Springfield College welcomed Olympic gold-medalist, coach, educator, and social justice activist Tommie Smith as the keynote speaker at the eighth annual Martin Luther King Jr. Lecture on Thursday, Feb. 18, 2021. This year’s lecture was titled, “Power of a Dream. Unity Wins.” The Martin Luther King Jr. Lecture honors the history of inclusion and diversity at Springfield College and is presented by the Division of Inclusion and Community Engagement.
“Don’t think that you are alone when you dream and things don’t go like you think they should go because a dream is hard to understand, especially if you don’t stay on track or move forward," stated Smith as part of the virtual presentation. "The power of a dream is yourself. Unity wins is others thinking basically on that track, but a bit different.”
At the 1968 Summer Olympics, Smith won the gold medal in the 200-meter sprint finals with a record-breaking time of 19.83 seconds. While on the podium during the medal ceremony and national anthem, Smith raised his fist in the air, along with bronze-medal winning teammate John Carlos, to protest racism and injustice against African-Americans in the United States.
Smith has been asked numerous times, what he was doing and/or thinking in that moment. His response - “Praying. I was praying underneath the bleachers, I was praying on the walk up to the victory stand, and the entire time I was up there. It was not a ‘Black Power Salute’ as has been written on numerous occasions. It was a ‘human rights salute’ more than anything else,” said Smith. The story of the “silent gesture” is captured for all time in the 1999 HBO TV documentary: Fists of Freedom.
Since the games of the 19th Olympiad, Smith has enjoyed a distinguished career as a coach, educator, and activist. Smith served as a faculty member at Santa Monica College for 27 years, teaching and coaching while serving on academic committees. Smith has dedicated a total of 37 years to educating and teaching youth.
“I always use the principle of don’t let people drag you so low as to hate," added Smith. "It means accepting the thoughts of others you don’t necessarily have to believe. You can make your own decision down the line. Like young folks are now. If you were born in 1968 or alive in 1968, you would probably disagree with what [I] did. But I look beyond my thoughts and I could see my need in terms of the sacrifice for that dream.”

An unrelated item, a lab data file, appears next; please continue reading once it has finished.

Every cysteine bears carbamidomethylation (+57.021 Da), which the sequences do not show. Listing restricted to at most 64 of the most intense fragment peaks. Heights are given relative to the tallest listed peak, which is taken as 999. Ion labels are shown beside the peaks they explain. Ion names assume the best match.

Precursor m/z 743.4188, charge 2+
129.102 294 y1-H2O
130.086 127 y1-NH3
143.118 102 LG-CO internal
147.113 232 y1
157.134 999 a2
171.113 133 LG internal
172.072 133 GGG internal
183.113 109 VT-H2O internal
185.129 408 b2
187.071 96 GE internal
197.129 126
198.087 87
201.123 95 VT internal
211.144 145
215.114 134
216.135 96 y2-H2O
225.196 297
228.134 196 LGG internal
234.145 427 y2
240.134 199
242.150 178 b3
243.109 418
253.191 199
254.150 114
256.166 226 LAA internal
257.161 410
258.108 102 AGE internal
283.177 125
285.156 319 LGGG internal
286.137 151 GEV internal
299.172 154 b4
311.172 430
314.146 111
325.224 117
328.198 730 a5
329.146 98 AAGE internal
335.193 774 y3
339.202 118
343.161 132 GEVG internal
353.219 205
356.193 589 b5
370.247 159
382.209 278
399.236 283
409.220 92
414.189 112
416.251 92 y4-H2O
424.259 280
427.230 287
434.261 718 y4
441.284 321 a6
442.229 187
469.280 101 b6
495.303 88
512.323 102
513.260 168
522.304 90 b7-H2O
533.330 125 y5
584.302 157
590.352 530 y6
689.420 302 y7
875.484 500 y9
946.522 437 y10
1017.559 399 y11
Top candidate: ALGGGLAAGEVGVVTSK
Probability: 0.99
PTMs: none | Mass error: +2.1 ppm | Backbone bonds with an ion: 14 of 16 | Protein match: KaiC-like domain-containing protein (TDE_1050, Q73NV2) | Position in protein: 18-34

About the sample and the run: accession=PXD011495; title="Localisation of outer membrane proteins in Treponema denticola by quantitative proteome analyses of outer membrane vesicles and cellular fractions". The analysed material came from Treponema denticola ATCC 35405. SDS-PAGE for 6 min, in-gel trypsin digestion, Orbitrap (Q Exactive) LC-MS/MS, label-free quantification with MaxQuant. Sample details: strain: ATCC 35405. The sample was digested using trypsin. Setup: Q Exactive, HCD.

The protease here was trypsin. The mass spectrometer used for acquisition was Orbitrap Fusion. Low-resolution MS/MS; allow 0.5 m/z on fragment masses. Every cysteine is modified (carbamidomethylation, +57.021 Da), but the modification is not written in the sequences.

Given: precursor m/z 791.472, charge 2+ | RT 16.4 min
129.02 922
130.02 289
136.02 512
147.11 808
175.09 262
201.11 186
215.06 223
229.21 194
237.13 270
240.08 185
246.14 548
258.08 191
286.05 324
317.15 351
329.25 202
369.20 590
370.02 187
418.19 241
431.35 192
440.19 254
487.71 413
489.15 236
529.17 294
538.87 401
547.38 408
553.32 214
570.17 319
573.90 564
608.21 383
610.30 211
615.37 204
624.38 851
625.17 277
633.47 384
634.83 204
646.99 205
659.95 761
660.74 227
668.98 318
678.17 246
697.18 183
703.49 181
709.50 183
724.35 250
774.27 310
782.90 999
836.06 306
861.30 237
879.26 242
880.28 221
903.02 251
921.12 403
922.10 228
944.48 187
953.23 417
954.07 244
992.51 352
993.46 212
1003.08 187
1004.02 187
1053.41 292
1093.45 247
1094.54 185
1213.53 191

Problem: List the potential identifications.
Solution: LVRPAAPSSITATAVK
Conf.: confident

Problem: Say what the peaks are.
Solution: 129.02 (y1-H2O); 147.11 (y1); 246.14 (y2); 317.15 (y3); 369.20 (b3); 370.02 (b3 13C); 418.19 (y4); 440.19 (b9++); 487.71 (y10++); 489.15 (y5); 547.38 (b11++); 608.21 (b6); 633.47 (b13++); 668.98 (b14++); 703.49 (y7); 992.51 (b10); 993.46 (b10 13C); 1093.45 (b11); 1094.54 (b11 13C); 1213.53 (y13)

Smith’s courageous leadership, talent, and activism have earned him well-deserved acclaim and awards. In 2008, he earned the Peace Abby Courage of Conscience Award, and the ESPN ESPY’s Arthur Ashe Courage Award. In 2018, he received the Dresden Peace Prize.
Smith’s documentary With Drawn Arms, released in October 2020, is available to view on Starz. Smith is the newest face to appear on the iconic Wheaties cereal box. In April, he will be honored with a limited-edition box in recognition of his defining moment protesting racial inequality. All proceeds will benefit the NAACP.
Springfield College started the Martin Luther King Jr. Lecture in 2014 as part of the 50th anniversary celebration of Martin Luther King Jr.’s commencement speech and honorary degree presentation at Springfield College. King visited Springfield College on June 14, 1964, just 10 months after the “I Have a Dream” speech, and six months before receiving the Nobel Peace Prize.
Also as part of the evening, the third annual Springfield College Diversity, Equity, and Inclusion Awards were presented. The awards recognize those who have made a significant contribution to diversity and inclusion on campus or in the Springfield community.
See more events hosted by Springfield College in recognition of Black History Month:
Springfield College is an independent, nonprofit, coeducational institution founded in 1885. Approximately 4,100 students, including 2,500 full-time undergraduate students, study at its main campus in Springfield, Mass., and at its regional campuses across the country. Springfield College inspires students through the guiding principles of its Humanics philosophy – educating in spirit, mind, and body for leadership in service to others.